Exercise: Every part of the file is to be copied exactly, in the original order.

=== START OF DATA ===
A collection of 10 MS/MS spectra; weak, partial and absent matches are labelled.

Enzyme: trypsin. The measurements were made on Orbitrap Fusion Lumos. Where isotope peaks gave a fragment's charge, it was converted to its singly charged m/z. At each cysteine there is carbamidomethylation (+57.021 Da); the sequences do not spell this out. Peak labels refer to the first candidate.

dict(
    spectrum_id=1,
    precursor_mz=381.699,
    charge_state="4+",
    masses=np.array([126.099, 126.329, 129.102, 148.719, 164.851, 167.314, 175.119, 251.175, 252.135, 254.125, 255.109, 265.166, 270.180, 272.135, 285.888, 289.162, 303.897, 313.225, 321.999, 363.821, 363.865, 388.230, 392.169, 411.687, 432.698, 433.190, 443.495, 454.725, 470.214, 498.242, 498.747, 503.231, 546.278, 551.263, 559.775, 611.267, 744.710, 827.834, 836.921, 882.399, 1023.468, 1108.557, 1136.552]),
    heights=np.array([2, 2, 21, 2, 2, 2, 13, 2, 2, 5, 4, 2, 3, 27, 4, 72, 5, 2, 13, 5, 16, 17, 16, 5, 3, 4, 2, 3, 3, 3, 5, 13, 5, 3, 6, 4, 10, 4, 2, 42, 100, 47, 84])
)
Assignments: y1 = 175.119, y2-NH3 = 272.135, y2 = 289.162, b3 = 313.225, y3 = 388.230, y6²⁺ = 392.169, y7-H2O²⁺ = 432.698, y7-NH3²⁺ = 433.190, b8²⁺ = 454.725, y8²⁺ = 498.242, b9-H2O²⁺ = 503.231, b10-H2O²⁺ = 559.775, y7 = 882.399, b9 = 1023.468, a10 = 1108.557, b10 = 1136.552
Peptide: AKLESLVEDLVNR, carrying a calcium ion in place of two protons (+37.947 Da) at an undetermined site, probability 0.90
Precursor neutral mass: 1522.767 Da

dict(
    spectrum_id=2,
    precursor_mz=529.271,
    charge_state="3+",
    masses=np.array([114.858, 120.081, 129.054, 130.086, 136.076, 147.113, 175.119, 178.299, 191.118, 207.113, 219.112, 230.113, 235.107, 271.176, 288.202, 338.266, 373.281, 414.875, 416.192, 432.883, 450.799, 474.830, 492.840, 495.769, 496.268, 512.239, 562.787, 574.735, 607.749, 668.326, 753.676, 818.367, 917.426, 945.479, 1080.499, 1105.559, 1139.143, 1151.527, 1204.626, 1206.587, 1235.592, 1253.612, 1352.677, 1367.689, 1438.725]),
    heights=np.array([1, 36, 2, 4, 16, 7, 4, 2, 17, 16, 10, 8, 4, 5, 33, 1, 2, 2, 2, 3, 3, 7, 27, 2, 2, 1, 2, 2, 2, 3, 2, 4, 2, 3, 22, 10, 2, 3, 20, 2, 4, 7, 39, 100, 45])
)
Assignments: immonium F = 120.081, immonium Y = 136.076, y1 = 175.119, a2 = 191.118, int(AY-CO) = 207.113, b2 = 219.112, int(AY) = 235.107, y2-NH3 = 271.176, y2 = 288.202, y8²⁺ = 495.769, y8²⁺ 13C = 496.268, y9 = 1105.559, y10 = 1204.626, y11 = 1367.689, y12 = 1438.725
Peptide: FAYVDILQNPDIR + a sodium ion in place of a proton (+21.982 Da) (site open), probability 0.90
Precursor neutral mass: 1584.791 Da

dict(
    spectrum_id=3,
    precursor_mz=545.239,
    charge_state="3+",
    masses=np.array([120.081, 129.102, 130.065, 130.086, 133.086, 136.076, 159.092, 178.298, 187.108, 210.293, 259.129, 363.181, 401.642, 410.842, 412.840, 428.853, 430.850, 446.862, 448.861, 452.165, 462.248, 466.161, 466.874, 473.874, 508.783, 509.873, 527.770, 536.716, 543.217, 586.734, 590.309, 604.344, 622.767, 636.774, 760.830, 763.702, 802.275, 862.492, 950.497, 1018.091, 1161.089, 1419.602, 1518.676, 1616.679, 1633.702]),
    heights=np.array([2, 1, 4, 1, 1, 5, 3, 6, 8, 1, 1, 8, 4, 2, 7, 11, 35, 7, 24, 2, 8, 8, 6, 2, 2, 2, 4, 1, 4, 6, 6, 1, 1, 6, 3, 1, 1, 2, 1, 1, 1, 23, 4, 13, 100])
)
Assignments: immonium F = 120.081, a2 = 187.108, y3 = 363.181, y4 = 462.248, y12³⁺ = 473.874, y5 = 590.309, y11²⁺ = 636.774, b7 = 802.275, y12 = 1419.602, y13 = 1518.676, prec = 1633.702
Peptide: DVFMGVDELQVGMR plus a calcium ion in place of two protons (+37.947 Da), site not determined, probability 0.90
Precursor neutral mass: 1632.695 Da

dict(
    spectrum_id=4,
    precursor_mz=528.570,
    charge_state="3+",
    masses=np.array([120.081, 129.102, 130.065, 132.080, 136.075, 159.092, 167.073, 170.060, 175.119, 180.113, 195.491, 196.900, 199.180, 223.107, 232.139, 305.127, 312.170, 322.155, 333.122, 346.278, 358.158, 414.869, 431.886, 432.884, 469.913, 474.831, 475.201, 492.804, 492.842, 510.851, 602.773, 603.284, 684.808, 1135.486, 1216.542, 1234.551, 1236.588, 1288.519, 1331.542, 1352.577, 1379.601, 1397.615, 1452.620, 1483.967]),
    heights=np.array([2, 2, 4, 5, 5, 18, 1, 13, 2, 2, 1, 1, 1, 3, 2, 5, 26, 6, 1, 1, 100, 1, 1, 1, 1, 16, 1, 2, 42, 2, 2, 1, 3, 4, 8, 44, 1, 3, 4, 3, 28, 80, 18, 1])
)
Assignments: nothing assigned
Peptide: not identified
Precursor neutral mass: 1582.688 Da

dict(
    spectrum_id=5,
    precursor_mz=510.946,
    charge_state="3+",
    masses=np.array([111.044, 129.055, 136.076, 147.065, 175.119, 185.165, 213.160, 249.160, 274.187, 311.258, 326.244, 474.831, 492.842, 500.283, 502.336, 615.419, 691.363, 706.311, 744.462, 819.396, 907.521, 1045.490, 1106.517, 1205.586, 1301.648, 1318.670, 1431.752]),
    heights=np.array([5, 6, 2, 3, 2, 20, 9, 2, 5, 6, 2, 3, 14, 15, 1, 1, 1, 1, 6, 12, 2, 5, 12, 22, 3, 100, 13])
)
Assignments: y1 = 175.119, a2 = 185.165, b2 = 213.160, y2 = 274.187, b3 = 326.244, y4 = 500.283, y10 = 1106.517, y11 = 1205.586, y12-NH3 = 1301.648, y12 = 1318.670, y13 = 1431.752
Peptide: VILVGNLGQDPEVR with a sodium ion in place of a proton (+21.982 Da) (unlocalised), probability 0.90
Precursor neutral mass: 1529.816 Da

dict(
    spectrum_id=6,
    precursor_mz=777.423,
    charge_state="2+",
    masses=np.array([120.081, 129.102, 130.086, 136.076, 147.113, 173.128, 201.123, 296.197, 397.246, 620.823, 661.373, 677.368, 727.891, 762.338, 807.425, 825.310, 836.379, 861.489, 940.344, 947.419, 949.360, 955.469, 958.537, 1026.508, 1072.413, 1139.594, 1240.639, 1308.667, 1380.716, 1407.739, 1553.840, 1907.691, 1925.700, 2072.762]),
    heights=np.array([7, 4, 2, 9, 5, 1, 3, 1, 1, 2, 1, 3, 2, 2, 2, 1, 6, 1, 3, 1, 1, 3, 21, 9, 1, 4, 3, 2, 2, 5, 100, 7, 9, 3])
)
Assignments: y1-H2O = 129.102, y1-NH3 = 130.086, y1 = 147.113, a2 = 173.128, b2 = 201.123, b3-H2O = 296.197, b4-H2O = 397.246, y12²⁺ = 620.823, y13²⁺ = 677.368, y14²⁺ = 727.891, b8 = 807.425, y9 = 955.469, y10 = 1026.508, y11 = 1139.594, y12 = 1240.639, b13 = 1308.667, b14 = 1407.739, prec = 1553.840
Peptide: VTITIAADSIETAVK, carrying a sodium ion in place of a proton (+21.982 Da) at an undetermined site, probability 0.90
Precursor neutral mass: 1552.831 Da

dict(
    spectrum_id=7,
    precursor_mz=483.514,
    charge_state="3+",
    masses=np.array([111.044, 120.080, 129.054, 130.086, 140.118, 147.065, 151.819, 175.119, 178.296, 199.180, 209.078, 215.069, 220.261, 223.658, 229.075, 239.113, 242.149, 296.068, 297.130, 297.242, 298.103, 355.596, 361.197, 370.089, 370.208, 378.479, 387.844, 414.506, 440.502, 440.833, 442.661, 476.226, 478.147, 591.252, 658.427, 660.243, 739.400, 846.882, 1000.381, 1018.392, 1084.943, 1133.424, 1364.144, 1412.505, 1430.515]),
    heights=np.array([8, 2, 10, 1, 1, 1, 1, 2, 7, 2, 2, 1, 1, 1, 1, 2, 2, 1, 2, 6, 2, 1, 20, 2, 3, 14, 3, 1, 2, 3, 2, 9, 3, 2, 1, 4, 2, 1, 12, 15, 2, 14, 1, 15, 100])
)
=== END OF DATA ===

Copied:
A collection of 10 MS/MS spectra; weak, partial and absent matches are labelled.

Enzyme: trypsin. The measurements were made on Orbitrap Fusion Lumos. Where isotope peaks gave a fragment's charge, it was converted to its singly charged m/z. At each cysteine there is carbamidomethylation (+57.021 Da); the sequences do not spell this out. Peak labels refer to the first candidate.

dict(
    spectrum_id=1,
    precursor_mz=381.699,
    charge_state="4+",
    masses=np.array([126.099, 126.329, 129.102, 148.719, 164.851, 167.314, 175.119, 251.175, 252.135, 254.125, 255.109, 265.166, 270.180, 272.135, 285.888, 289.162, 303.897, 313.225, 321.999, 363.821, 363.865, 388.230, 392.169, 411.687, 432.698, 433.190, 443.495, 454.725, 470.214, 498.242, 498.747, 503.231, 546.278, 551.263, 559.775, 611.267, 744.710, 827.834, 836.921, 882.399, 1023.468, 1108.557, 1136.552]),
    heights=np.array([2, 2, 21, 2, 2, 2, 13, 2, 2, 5, 4, 2, 3, 27, 4, 72, 5, 2, 13, 5, 16, 17, 16, 5, 3, 4, 2, 3, 3, 3, 5, 13, 5, 3, 6, 4, 10, 4, 2, 42, 100, 47, 84])
)
Assignments: y1 = 175.119, y2-NH3 = 272.135, y2 = 289.162, b3 = 313.225, y3 = 388.230, y6²⁺ = 392.169, y7-H2O²⁺ = 432.698, y7-NH3²⁺ = 433.190, b8²⁺ = 454.725, y8²⁺ = 498.242, b9-H2O²⁺ = 503.231, b10-H2O²⁺ = 559.775, y7 = 882.399, b9 = 1023.468, a10 = 1108.557, b10 = 1136.552
Peptide: AKLESLVEDLVNR, carrying a calcium ion in place of two protons (+37.947 Da) at an undetermined site, probability 0.90
Precursor neutral mass: 1522.767 Da

dict(
    spectrum_id=2,
    precursor_mz=529.271,
    charge_state="3+",
    masses=np.array([114.858, 120.081, 129.054, 130.086, 136.076, 147.113, 175.119, 178.299, 191.118, 207.113, 219.112, 230.113, 235.107, 271.176, 288.202, 338.266, 373.281, 414.875, 416.192, 432.883, 450.799, 474.830, 492.840, 495.769, 496.268, 512.239, 562.787, 574.735, 607.749, 668.326, 753.676, 818.367, 917.426, 945.479, 1080.499, 1105.559, 1139.143, 1151.527, 1204.626, 1206.587, 1235.592, 1253.612, 1352.677, 1367.689, 1438.725]),
    heights=np.array([1, 36, 2, 4, 16, 7, 4, 2, 17, 16, 10, 8, 4, 5, 33, 1, 2, 2, 2, 3, 3, 7, 27, 2, 2, 1, 2, 2, 2, 3, 2, 4, 2, 3, 22, 10, 2, 3, 20, 2, 4, 7, 39, 100, 45])
)
Assignments: immonium F = 120.081, immonium Y = 136.076, y1 = 175.119, a2 = 191.118, int(AY-CO) = 207.113, b2 = 219.112, int(AY) = 235.107, y2-NH3 = 271.176, y2 = 288.202, y8²⁺ = 495.769, y8²⁺ 13C = 496.268, y9 = 1105.559, y10 = 1204.626, y11 = 1367.689, y12 = 1438.725
Peptide: FAYVDILQNPDIR + a sodium ion in place of a proton (+21.982 Da) (site open), probability 0.90
Precursor neutral mass: 1584.791 Da

dict(
    spectrum_id=3,
    precursor_mz=545.239,
    charge_state="3+",
    masses=np.array([120.081, 129.102, 130.065, 130.086, 133.086, 136.076, 159.092, 178.298, 187.108, 210.293, 259.129, 363.181, 401.642, 410.842, 412.840, 428.853, 430.850, 446.862, 448.861, 452.165, 462.248, 466.161, 466.874, 473.874, 508.783, 509.873, 527.770, 536.716, 543.217, 586.734, 590.309, 604.344, 622.767, 636.774, 760.830, 763.702, 802.275, 862.492, 950.497, 1018.091, 1161.089, 1419.602, 1518.676, 1616.679, 1633.702]),
    heights=np.array([2, 1, 4, 1, 1, 5, 3, 6, 8, 1, 1, 8, 4, 2, 7, 11, 35, 7, 24, 2, 8, 8, 6, 2, 2, 2, 4, 1, 4, 6, 6, 1, 1, 6, 3, 1, 1, 2, 1, 1, 1, 23, 4, 13, 100])
)
Assignments: immonium F = 120.081, a2 = 187.108, y3 = 363.181, y4 = 462.248, y12³⁺ = 473.874, y5 = 590.309, y11²⁺ = 636.774, b7 = 802.275, y12 = 1419.602, y13 = 1518.676, prec = 1633.702
Peptide: DVFMGVDELQVGMR plus a calcium ion in place of two protons (+37.947 Da), site not determined, probability 0.90
Precursor neutral mass: 1632.695 Da

dict(
    spectrum_id=4,
    precursor_mz=528.570,
    charge_state="3+",
    masses=np.array([120.081, 129.102, 130.065, 132.080, 136.075, 159.092, 167.073, 170.060, 175.119, 180.113, 195.491, 196.900, 199.180, 223.107, 232.139, 305.127, 312.170, 322.155, 333.122, 346.278, 358.158, 414.869, 431.886, 432.884, 469.913, 474.831, 475.201, 492.804, 492.842, 510.851, 602.773, 603.284, 684.808, 1135.486, 1216.542, 1234.551, 1236.588, 1288.519, 1331.542, 1352.577, 1379.601, 1397.615, 1452.620, 1483.967]),
    heights=np.array([2, 2, 4, 5, 5, 18, 1, 13, 2, 2, 1, 1, 1, 3, 2, 5, 26, 6, 1, 1, 100, 1, 1, 1, 1, 16, 1, 2, 42, 2, 2, 1, 3, 4, 8, 44, 1, 3, 4, 3, 28, 80, 18, 1])
)
Assignments: nothing assigned
Peptide: not identified
Precursor neutral mass: 1582.688 Da

dict(
    spectrum_id=5,
    precursor_mz=510.946,
    charge_state="3+",
    masses=np.array([111.044, 129.055, 136.076, 147.065, 175.119, 185.165, 213.160, 249.160, 274.187, 311.258, 326.244, 474.831, 492.842, 500.283, 502.336, 615.419, 691.363, 706.311, 744.462, 819.396, 907.521, 1045.490, 1106.517, 1205.586, 1301.648, 1318.670, 1431.752]),
    heights=np.array([5, 6, 2, 3, 2, 20, 9, 2, 5, 6, 2, 3, 14, 15, 1, 1, 1, 1, 6, 12, 2, 5, 12, 22, 3, 100, 13])
)
Assignments: y1 = 175.119, a2 = 185.165, b2 = 213.160, y2 = 274.187, b3 = 326.244, y4 = 500.283, y10 = 1106.517, y11 = 1205.586, y12-NH3 = 1301.648, y12 = 1318.670, y13 = 1431.752
Peptide: VILVGNLGQDPEVR with a sodium ion in place of a proton (+21.982 Da) (unlocalised), probability 0.90
Precursor neutral mass: 1529.816 Da

dict(
    spectrum_id=6,
    precursor_mz=777.423,
    charge_state="2+",
    masses=np.array([120.081, 129.102, 130.086, 136.076, 147.113, 173.128, 201.123, 296.197, 397.246, 620.823, 661.373, 677.368, 727.891, 762.338, 807.425, 825.310, 836.379, 861.489, 940.344, 947.419, 949.360, 955.469, 958.537, 1026.508, 1072.413, 1139.594, 1240.639, 1308.667, 1380.716, 1407.739, 1553.840, 1907.691, 1925.700, 2072.762]),
    heights=np.array([7, 4, 2, 9, 5, 1, 3, 1, 1, 2, 1, 3, 2, 2, 2, 1, 6, 1, 3, 1, 1, 3, 21, 9, 1, 4, 3, 2, 2, 5, 100, 7, 9, 3])
)
Assignments: y1-H2O = 129.102, y1-NH3 = 130.086, y1 = 147.113, a2 = 173.128, b2 = 201.123, b3-H2O = 296.197, b4-H2O = 397.246, y12²⁺ = 620.823, y13²⁺ = 677.368, y14²⁺ = 727.891, b8 = 807.425, y9 = 955.469, y10 = 1026.508, y11 = 1139.594, y12 = 1240.639, b13 = 1308.667, b14 = 1407.739, prec = 1553.840
Peptide: VTITIAADSIETAVK, carrying a sodium ion in place of a proton (+21.982 Da) at an undetermined site, probability 0.90
Precursor neutral mass: 1552.831 Da

dict(
    spectrum_id=7,
    precursor_mz=483.514,
    charge_state="3+",
    masses=np.array([111.044, 120.080, 129.054, 130.086, 140.118, 147.065, 151.819, 175.119, 178.296, 199.180, 209.078, 215.069, 220.261, 223.658, 229.075, 239.113, 242.149, 296.068, 297.130, 297.242, 298.103, 355.596, 361.197, 370.089, 370.208, 378.479, 387.844, 414.506, 440.502, 440.833, 442.661, 476.226, 478.147, 591.252, 658.427, 660.243, 739.400, 846.882, 1000.381, 1018.392, 1084.943, 1133.424, 1364.144, 1412.505, 1430.515]),
    heights=np.array([8, 2, 10, 1, 1, 1, 1, 2, 7, 2, 2, 1, 1, 1, 1, 2, 2, 1, 2, 6, 2, 1, 20, 2, 3, 14, 3, 1, 2, 3, 2, 9, 3, 2, 1, 4, 2, 1, 12, 15, 2, 14, 1, 15, 100])
)